Haney v. ACE American Insurance Company et al

Filing 27

ORDER granting in part and denying in part 13 Motion to Dismiss Party; granting in part and denying in part 14 Motion to Dismiss Counts/Claims. Signed by Judge David G Campbell on 3/25/2014.(DGC, nvo)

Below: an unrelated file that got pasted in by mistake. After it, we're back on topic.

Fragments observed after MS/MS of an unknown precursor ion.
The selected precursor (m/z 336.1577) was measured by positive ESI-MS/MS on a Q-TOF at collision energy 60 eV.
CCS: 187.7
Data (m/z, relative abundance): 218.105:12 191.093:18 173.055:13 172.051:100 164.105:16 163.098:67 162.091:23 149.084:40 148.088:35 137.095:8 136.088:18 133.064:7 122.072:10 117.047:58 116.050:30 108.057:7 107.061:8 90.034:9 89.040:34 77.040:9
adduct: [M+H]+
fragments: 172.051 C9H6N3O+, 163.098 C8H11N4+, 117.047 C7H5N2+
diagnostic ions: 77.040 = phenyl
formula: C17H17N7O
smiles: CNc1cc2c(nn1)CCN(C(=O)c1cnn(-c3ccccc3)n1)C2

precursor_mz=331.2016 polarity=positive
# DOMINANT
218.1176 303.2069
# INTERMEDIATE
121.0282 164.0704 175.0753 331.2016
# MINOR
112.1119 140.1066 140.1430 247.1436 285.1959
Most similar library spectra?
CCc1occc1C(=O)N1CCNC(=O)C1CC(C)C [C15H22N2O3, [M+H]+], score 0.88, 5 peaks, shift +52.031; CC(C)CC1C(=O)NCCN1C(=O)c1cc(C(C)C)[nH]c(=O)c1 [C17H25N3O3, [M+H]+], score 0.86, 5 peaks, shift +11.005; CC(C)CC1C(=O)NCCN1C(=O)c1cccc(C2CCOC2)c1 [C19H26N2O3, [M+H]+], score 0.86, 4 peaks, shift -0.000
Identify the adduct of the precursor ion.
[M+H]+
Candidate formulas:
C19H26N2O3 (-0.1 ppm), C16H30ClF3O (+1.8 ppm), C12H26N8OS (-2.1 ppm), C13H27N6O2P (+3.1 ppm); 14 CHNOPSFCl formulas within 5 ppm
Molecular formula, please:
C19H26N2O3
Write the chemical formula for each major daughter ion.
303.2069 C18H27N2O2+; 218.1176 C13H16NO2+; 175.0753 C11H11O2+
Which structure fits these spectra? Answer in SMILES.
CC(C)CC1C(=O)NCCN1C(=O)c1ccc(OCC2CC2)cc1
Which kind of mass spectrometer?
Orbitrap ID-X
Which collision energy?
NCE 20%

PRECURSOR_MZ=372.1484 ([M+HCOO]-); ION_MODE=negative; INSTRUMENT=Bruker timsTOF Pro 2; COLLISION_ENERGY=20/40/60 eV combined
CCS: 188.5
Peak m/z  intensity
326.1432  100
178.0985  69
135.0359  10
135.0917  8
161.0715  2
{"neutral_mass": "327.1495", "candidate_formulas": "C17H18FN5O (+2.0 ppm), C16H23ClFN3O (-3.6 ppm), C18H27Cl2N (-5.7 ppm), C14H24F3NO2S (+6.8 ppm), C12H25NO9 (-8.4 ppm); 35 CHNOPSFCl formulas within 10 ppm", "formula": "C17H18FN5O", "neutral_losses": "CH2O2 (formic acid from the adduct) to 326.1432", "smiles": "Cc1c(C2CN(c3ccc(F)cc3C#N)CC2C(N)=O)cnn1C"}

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1 WO 2 3 4 5 6 IN THE UNITED STATES DISTRICT COURT 7 FOR THE DISTRICT OF ARIZONA 8 9 Jane Haney, No. CV-13-02429-PHX-DGC Plaintiff, 10 11 v. 12 ORDER ACE American Insurance Company, et al., 13 Defendants. 14 15 Defendant ACE American Insurance Company (“ACE”) has filed a motion to 16 dismiss plaintiff’s fourth claim. Doc. 14. The motion has been fully briefed. Docs. 16, 17 18. Defendant Sedgwick Claims Management Services, Inc. (“Sedgwick”) has filed a 18 motion to dismiss Plaintiff’s second, fourth, and fifth claims. Doc. 13. Defendant Lori 19 Hasty has joined in Sedgwick’s motion. Doc. 21. That motion has been fully briefed. 20 Docs. 17, 19. The Court will grant the motions in part and deny them in part.1 21 I. Background. 22 Plaintiff Jane Haney suffered a head injury when she tripped and fell in the course 23 of her employment with The Boeing Company on or about March 13, 2012. Doc. 1, 24 ¶ 11. Haney made a claim for worker’s compensation, and the claim was received by 25 ACE, Boeing’s worker’s compensation insurance carrier, and Sedgwick, ACE’s claims 26 adjustor. Id., ¶ 12. Lori Hasty, a Sedgwick employee, was assigned to process Haney’s 27 1 28 The requests for oral argument are denied because the issues have been fully briefed and oral argument will not aid the Court’s decision. See Fed. R. Civ. P. 78(b); Partridge v. Reich, 141 F.3d 920, 926 (9th Cir. 1998). 1 claim. Id. 2 Plaintiff alleges that Hasty, Sedgwick, and ACE failed to investigate her claim 3 properly, delayed payment on her claim, and finally forced Plaintiff to hire an attorney to 4 enforce her claim. Id., ¶ 13. Plaintiff sought a determination in front of the Industrial 5 Commission. Id. After Defendants failed to attend the hearing, the Commission issued 6 an award in Plaintiff’s favor, ordering Defendants to pay Plaintiff’s claim immediately. 7 Id. 8 Plaintiff’s claim. Id. Plaintiff alleges that Defendants, despite this ruling, still failed to timely pay 9 Plaintiff claims breach of the duty of good faith and fair dealing by ACE 10 (Count I), aiding and abetting this breach by Sedgwick (Count II) and Hasty (Count III), 11 and intentional infliction of emotional distress by ACE, Sedgwick and Hasty (Count IV). 12 Id. at 7-12. Plaintiff also seeks punitive damages (Count V). Id. at 13. Plaintiff attached 13 the favorable decision of the Industrial Commission to her complaint. Doc. 1-1. 14 II. Legal Standard. 15 When analyzing a complaint for failure to state a claim to relief under 16 Rule 12(b)(6), the well-pled factual allegations are taken as true and construed in the light 17 most favorable to the nonmoving party. Cousins v. Lockyer, 568 F.3d 1063, 1067 (9th 18 Cir. 2009). Legal conclusions couched as factual allegations are not entitled to the 19 assumption of truth, Ashcroft v. Iqbal, 556 U.S. 662, 680 (2009), and therefore are 20 insufficient to defeat a motion to dismiss for failure to state a claim, In re Cutera Sec. 21 Litig., 610 F.3d 1103, 1108 (9th Cir. 2010). To avoid a Rule 12(b)(6) dismissal, the 22 complaint must plead enough facts to state a claim to relief that is plausible on its face. 23 Bell Atl. Corp. v. Twombly, 550 U.S. 544, 570 (2007). This plausibility standard “is not 24 akin to a ‘probability requirement,’ but it asks for more than a sheer possibility that a 25 defendant has acted unlawfully.” Iqbal, 556 U.S. at 678 (quoting Twombly, 550 U.S. at 26 556). “[W]here the well-pleaded facts do not permit the court to infer more than the mere 27 possibility of misconduct, the complaint has alleged – but it has not ‘show[n]’ – ‘that the 28 pleader is entitled to relief.’” Id. at 679 (quoting Fed. R. Civ. P. 8(a)(2)). -2- 1 In analyzing a motion to dismiss under Rule 12(b)(6), a court may “consider 2 certain materials – documents attached to the complaint, documents incorporated by 3 reference in the complaint, or matters of judicial notice – without converting the motion 4 to dismiss into a motion for summary judgment.” Ritchie, 343 F.3d at 908 (citations 5 omitted); see also Knievel v. ESPN, 393 F.3d 1068, 1076 (9th Cir. 2005) (noting that the 6 court may take into account documents “whose contents are alleged in a complaint and 7 whose authenticity no party questions, but which are not physically attached to the 8 [plaintiff’s] pleading.”); Tellabs, Inc. v. Makor Issues & Rights, Ltd., 551 U.S. 308, 322 9 (2007) (“courts must consider the complaint in its entirety, as well as other sources courts 10 ordinarily examine when ruling on Rule 12(b)(6) motions to dismiss, in particular, 11 documents incorporated into the complaint by reference, and matters of which a court 12 may take judicial notice.”). Notably, “[o]n a Rule 12(b)(6) motion to dismiss, when a 13 court takes judicial notice of another court’s opinion, it may do so ‘not for the truth of the 14 facts recited therein, but for the existence of the opinion, which is not subject to 15 reasonable dispute over its authenticity.” Lee v. City of L.A., 250 F.3d 668, 689-90 (9th 16 Cir. 2001) (quoting S. Cross Overseas Agencies, Inc. v. Wah Kwong Shipping Grp. Ltd., 17 181 F.3d 410, 426-27 (3d. Cir. 1999)). 18 III. Analysis. 19 A. Count Four against ACE, Sedgwick and Hasty. 20 All three defendants seek dismissal of Plaintiff’s claim for intentional infliction of 21 emotional distress (“IIED”). In this claim, Plaintiff asserts that Defendants knew Plaintiff 22 was owed benefits, but repeatedly underpaid, delayed, and refused to correct their 23 underpayment of benefits. Doc. 1, ¶ 37. 24 Arizona has adopted the Restatement’s standard for claims of IIED. Savage v. 25 Boies, 272 P.2d 349 (Ariz. 1954). To assert such a claim under Arizona law, “first, the 26 conduct by the defendant must be “extreme” and “outrageous”; second, the defendant 27 must either intend to cause emotional distress or recklessly disregard the near certainty 28 that such distress will result from his conduct; and third, severe emotional distress must -3- 1 indeed occur as a result of defendant's conduct.” Ford v. Revlon, Inc., 734 P.2d 580, 585 2 (Ariz. 1987). 3 defendant’s acts were “so outrageous in character and so extreme in degree, as to go 4 beyond all possible bounds of decency, and to be regarded as atrocious and utterly 5 intolerable in a civilized community.” Mintz v. Bell Atl. Sys. Leasing Int’l, Inc., 905 P.2d 6 559, 563 (Ariz. Ct. App. 1995) (citing Cluff v. Farmers Ins. Exchange, 460 P.2d 666, 668 7 (1969)). “Only when reasonable minds could differ in determining whether conduct is 8 sufficiently extreme or outrageous does the issue go to the jury.” Mintz, 905 P.2d at 563. In order to meet the first element, the plaintiff must show that the 9 Plaintiff argues that her allegations meet this standard because there is a special 10 relationship between insurer and insured that “lessens the required outrageousness 11 necessary for an IIED.” Doc. 16 at 4. Plaintiff asserts that ACE abused its position of 12 authority over Plaintiff by failing to timely and properly process her claim and that its 13 conduct was outrageous because ACE knew Plaintiff was susceptible to physical harm 14 and mental distress. Id. Plaintiff also argues that it is improper for the court to decide this 15 issue on a motion to dismiss. Id. 16 First, it is not improper for the Court to determine whether Plaintiff has 17 sufficiently stated a claim for outrageous conduct on a motion to dismiss. See, e.g., 18 Mintz, 905 P.2d at 563 (affirming the trial court’s dismissal of a claim for IIED under 19 Rule 12(b)(6)). The Court is tasked with the legal obligation to determine whether 20 Plaintiff has alleged facts which, when viewed in the light most favorable to her, entitle 21 her to relief. Patton v. First Fed. Sav. & Loan Ass’n of Phoenix, 578 P.2d 152, 155 (Ariz. 22 1978) (“It is the duty of the court as society’s conscience to determine whether the acts 23 complained of can be considered sufficiently extreme and outrageous to state a claim for 24 relief.”) (citing Cluff , 460 P.2d at 666. 25 Second, the conduct alleged by Plaintiff to be extreme and outrageous, while 26 objectionable, cannot be said to “go beyond all possible bounds of decency.” 27 Plaintiff’s complaint asserts only that Defendants knew Plaintiff was owed benefits but 28 repeatedly underpaid and delayed those benefits, forcing Plaintiff to file suit, and that -4- Id. 1 Defendant knew or recklessly disregarded Plaintiff’s vulnerable state, acting with the 2 knowledge that denial of her full benefits would have significant detrimental impact on 3 her health. Doc. 1 at 11-12. “Cases where there has been a sufficient finding of 4 outrageousness contain stark and repulsive facts that strike at very personal matters, such 5 as willful ignorance of rampant sexual harassment.” Demetrulias v. Wal-Mart Stores 6 Inc., 917 F. Supp. 2d 993, 1012 (D. Ariz. 2013). Plaintiff’s complaint states no such 7 facts, and no conduct that “falls at the very extreme edge of the spectrum of possible 8 conduct.” Helfond v. Stamper, 716 P.2d 70, 72 (Ariz. Ct. App. 1986). Instead, Plaintiff 9 appears to rely on the finding by the Industrial Commission to assert that she was 10 improperly denied benefits. And while the Court may take into account that opinion, “it 11 may do so not for the truth of the facts recited therein, but for the existence of the 12 opinion.” Lee, 250 F.3d at 689-90 (emphasis added). In other words, the facts as recited 13 by the Industrial Commission are not factual allegations for purposes of Plaintiff’s 14 complaint that the Court may construe on a motion to dismiss. 15 Plaintiff relies on Demetrulias to argue that the existence of a special relationship 16 between insurers and insureds diminishes her need to allege extreme or outrageous 17 behavior. But Plaintiff has alleged no facts that, if taken as true, evidence anything more 18 than bad faith dealings and could be construed to state a claim for IIED. Without more 19 than allegations that Defendants delayed and underpaid Plaintiff, and that Defendants 20 knew Plaintiff was injured and vulnerable, Plaintiff has failed to allege facts that show 21 extreme and outrageous behavior. The motion to dismiss count four is granted as to all 22 defendants. 23 B. Count Two against Sedgwick. 24 Defendant Sedgwick has moved to dismiss Count Two in which Plaintiff alleges 25 that Hasty and Sedgwick aided and abetted ACE in breaching its duty of good faith and 26 fair dealing. Sedgwick argues that (1) Sedgwick’s employee, Hasty, cannot aid and abet 27 the tort of her corporate employer, and (2) ACE’s duty of good faith and fair dealing is a 28 non-delegable duty and Sedgwick, as the agent of ACE, cannot be liable for aiding and -5- 1 abetting because ACE and Sedgwick were acting as one entity. Doc. 13 at 5-7. 2 Under Arizona law, “[c]laims of aiding and abetting tortious conduct require proof 3 of three elements: (1) the primary tortfeasor must commit a tort that causes injury to the 4 plaintiff; (2) the defendant must know that the primary tortfeasor’s conduct constitutes a 5 breach of duty; and (3) the defendant must substantially assist or encourage the primary 6 tortfeasor in the achievement of the breach.” Wells Fargo Bank v. Ariz. Laborers, 7 Teamsters & Cement Masons Local No. 395 Pension Trust Fund, 38 P.3d 12, 23 (Ariz. 8 2002). 9 Sedgwick’s argument that the adjuster and the insurance company act as one entity 10 in processing a claim, and that the adjuster therefore cannot be liable for aiding and 11 abetting bad faith, has been rejected repeatedly by courts in this district. Miller v. York 12 Risk Servs. Grp., 2:13-CV-1419 JWS, 2013 WL 6442764 (D. Ariz. Dec. 9, 2013) 13 (holding that an insurance adjuster could be held liable for aiding and abetting an 14 insurer's violations of the duty of good faith and faith dealing); Inman v. Wesco Ins. 15 Co., No. cv-12-02518, 2013 WL 2635603, at *4 (D. Ariz. June 12, 2013) (same); 16 Morrow v. Boston Mut. Life Ins. Co., No. CV-06-2635, 2007 WL 3287585 (D. Ariz. Nov. 17 5, 2007) (same). It is “possible for [an adjuster] to aid and abet [an insurance company] 18 through the actions of a common employee.” Pimal Prop., Inc. v. Capital Ins. Grp., Inc., 19 CV11-02323-PHX-DGC, 2012 WL 608392 (D. Ariz. Feb. 27, 2012). And in Arizona, “it 20 is well-established law that an agent will not be excused from responsibility for tortious 21 conduct [merely] because he is acting for his principal.” Warner v. Sw. Desert Images, 22 LLC, 180 P.3d 986, 992 (Ariz. Ct. App. 2008). 23 Sedgwick also errs in arguing that it cannot be liable because ACE’s duty of good 24 faith and fair dealing is non-delegable. Doc. 13 at 5. Plaintiff has not accused Sedgwick 25 of violating the non-delegable duty of good faith, but rather of the separate tort of aiding 26 and abetting that violation. See Inman, CV-12-02518-PHX-GMS, 2013 WL 2635603 (D. 27 Ariz. June 12, 2013) (Defendant’s argument “misses the point. [Plaintiff] is asserting a 28 separate tort, aiding and abetting, against [the adjuster]. He is not asserting the tort of -6- 1 bad faith.”). 2 Although an adjuster may be liable for aiding and abetting a violation of the duty 3 of good faith and fair dealing, Plaintiff must still show the elements of a separate tort by 4 the adjuster. Wells Fargo Bank, 38 P.3d at 23(noting that the third element of aiding and 5 abetting is that a second tortfeasor “substantially assist or encourage” a breach of duty by 6 a primary tortfeasor). Sedgwick argues that Plaintiff has not pled a separate tortious act 7 against it, but rather that “plaintiff’s bad faith and aiding and abetting claims rely upon 8 exactly the same conduct.” Doc. 19 at 6. 9 The factual allegations include failing to conduct a reasonable investigation into 10 Plaintiff’s claim and unreasonably delaying and denying Plaintiff’s claim. Doc. 1, ¶¶ 14, 11 20. In her claim for aiding abetting, Plaintiff also alleges that “SEDGWICK substantially 12 assisted or encouraged ACE AMERICAN in delaying or denying the claim without a 13 reasonable basis.” Id., ¶ 26. The Court concludes that this allegation sufficiently pleads 14 separate action by Sedgwick which could amount to aiding and abetting. The Court will 15 not dismiss Plaintiff’s second claim. 16 C. Defendant Hasty’s Request to Join. 17 Ms. Hasty has joined Sedgwick’s motion to dismiss. Doc. 21. Hasty argues that 18 there is no distinction between her actions and those of Sedgwick, and that the claims 19 against her should therefore be dismissed. Id. at 1. Sedgwick’s motion did not seek 20 dismissal of Count Three, which alleged aiding and abetting against Hasty, and Hasty has 21 not independently moved to dismiss this claim. She does, however, argue that the claims 22 against her should be dismissed, presumably including Count Three. Doc. 21 at 2. 23 Hasty argues that the complaint is clear that she was acting on behalf of Sedgwick, 24 her employer, in all actions described therein, and that if the aiding and abetting claim 25 against Sedgwick is dismissed, so must the aiding and abetting claim against her be 26 dismissed. Doc. 1 at 1. Under Arizona law, an employee’s actions are within the scope 27 of her employment when she “is doing any reasonable thing which [her] employment 28 expressly or impliedly authorizes [her] to do or which may reasonably be said to have -7- 1 been contemplated by that employment as necessarily or probably incidental to the 2 employment.” Smith v. Am. Exp. Travel Related Servs. Co., Inc., 876 P.2d 1166, 1170-71 3 (Ariz. Ct. App. 1994). Whether an employee’s allegedly tortious actions are within the 4 scope of employment is generally a question of fact. Id. at 136. 5 Plaintiff alleges that Hasty’s acts and omissions “were performed by her in her 6 individual capacity and as an agent.” Doc. 1, ¶ 28. She argues that Hasty is subject to 7 individual liability for her failure to accurately assess Plaintiff’s worker’s compensation 8 claim in light of her licensure as an adjuster. Id., ¶ 29. Hasty’s only argument in her 9 request for joinder is that, just as Sedgwick cannot be liable for aiding abetting ACE 10 because it was acting as its agent, Hasty cannot be liable for aiding and abetting because 11 she was an employee-agent of Sedgwick. As noted above, however, “an agent will not be 12 excused from responsibility for tortious conduct [merely] because he is acting for his 13 principal.” Warner, 180 P.3d at 992. Just as Sedgwick’s argument on this point failed, 14 Hasty is not immune from liability simply because she was an agent of ACE. 15 D. 16 Sedgwick seeks dismissal of Plaintiff’s request for punitive damages because 17 “plaintiff has not even alleged a tort against Sedgwick” and therefore cannot allege facts 18 showing an “evil mind.” Doc. 13 at 10. As noted above, the Court concludes that Count 19 Two states a claim against Sedgwick for aiding and abetting breach of fiduciary duty. 20 The premise for Sedgwick’s punitive damages argument – that no claim against 21 Sedgwick exists – is therefore incorrect. 22 Punitive Damages. IT IS ORDERED that the motions to dismiss (Docs. 13, 14, 21) are granted in 23 part and denied in part. Count Four is dismissed. 24 Dated this 25th day of March, 2014. 25 26 27 28 -8-